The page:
Elder Law

Elder law practice deals with issues that arise when our medical condition, housing needs, and finances overlap, due to our advancing age. Common legal advice includes powers of attorney, living wills, guardianships and conservatorships, asset preservation as it relates to long term care, qualifying for Medicaid and/or Veterans benefits that can assist in paying for long term care, and more general estate planning conducted in a way that will not interfere with obtaining those government benefits.


Oftentimes an orphaned child or adult family member needs to have a guardian appointed to obtain the legal right to make decisions for that person. The court appoints a guardian to be responsible to make decisions such as where the person should live, what education the person should receive, and what medical care the person should receive on the person’s behalf.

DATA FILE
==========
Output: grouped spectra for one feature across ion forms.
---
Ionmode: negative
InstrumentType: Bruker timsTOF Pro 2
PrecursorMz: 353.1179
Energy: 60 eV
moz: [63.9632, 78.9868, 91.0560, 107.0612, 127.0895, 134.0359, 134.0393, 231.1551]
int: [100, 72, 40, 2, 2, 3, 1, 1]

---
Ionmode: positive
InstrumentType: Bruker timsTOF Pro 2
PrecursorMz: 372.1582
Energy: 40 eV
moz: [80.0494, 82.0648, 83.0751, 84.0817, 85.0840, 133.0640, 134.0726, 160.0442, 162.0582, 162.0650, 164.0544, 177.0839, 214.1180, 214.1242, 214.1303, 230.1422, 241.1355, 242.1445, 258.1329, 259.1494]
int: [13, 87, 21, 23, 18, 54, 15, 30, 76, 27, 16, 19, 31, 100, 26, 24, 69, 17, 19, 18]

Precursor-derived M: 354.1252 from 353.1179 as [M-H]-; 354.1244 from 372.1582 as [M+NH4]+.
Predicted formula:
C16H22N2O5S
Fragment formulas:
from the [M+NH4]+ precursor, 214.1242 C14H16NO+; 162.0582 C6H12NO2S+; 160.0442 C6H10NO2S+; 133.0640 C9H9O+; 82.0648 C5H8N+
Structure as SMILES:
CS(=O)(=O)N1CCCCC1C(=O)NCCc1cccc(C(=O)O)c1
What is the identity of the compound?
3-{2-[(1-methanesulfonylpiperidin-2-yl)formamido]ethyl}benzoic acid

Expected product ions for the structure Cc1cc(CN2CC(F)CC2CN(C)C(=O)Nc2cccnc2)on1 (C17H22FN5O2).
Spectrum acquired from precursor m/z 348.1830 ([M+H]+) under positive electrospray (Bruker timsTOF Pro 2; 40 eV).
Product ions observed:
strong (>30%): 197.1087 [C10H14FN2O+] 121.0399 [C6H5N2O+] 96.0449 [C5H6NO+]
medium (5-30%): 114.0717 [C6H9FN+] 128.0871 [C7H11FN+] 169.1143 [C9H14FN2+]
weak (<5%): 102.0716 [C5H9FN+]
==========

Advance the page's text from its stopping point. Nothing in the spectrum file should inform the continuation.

Unlike a guardian, conservators take over the financial aspects of a person responsibilities. Children who have money that is not left to a trust need a conservator to manage their assets. When adults experience issues making decisions managing their own affairs, a conservator may be needed to take over these duties. A conservatorship for an adult can sometimes be avoided if a Durable Financial Power of Attorney is put in place before the decision-making capacity becomes significantly impaired.

To learn about Wills, Trusts, Powers of Attorney, and Living Wills, visit our Estate Planning page.

Most clients experience a great sense of relief once they have signed the documents that will put their estate and other affairs in order. Please contact us today to make an appointment and to learn if you qualify for a reduced priced will. (515) 986-2810.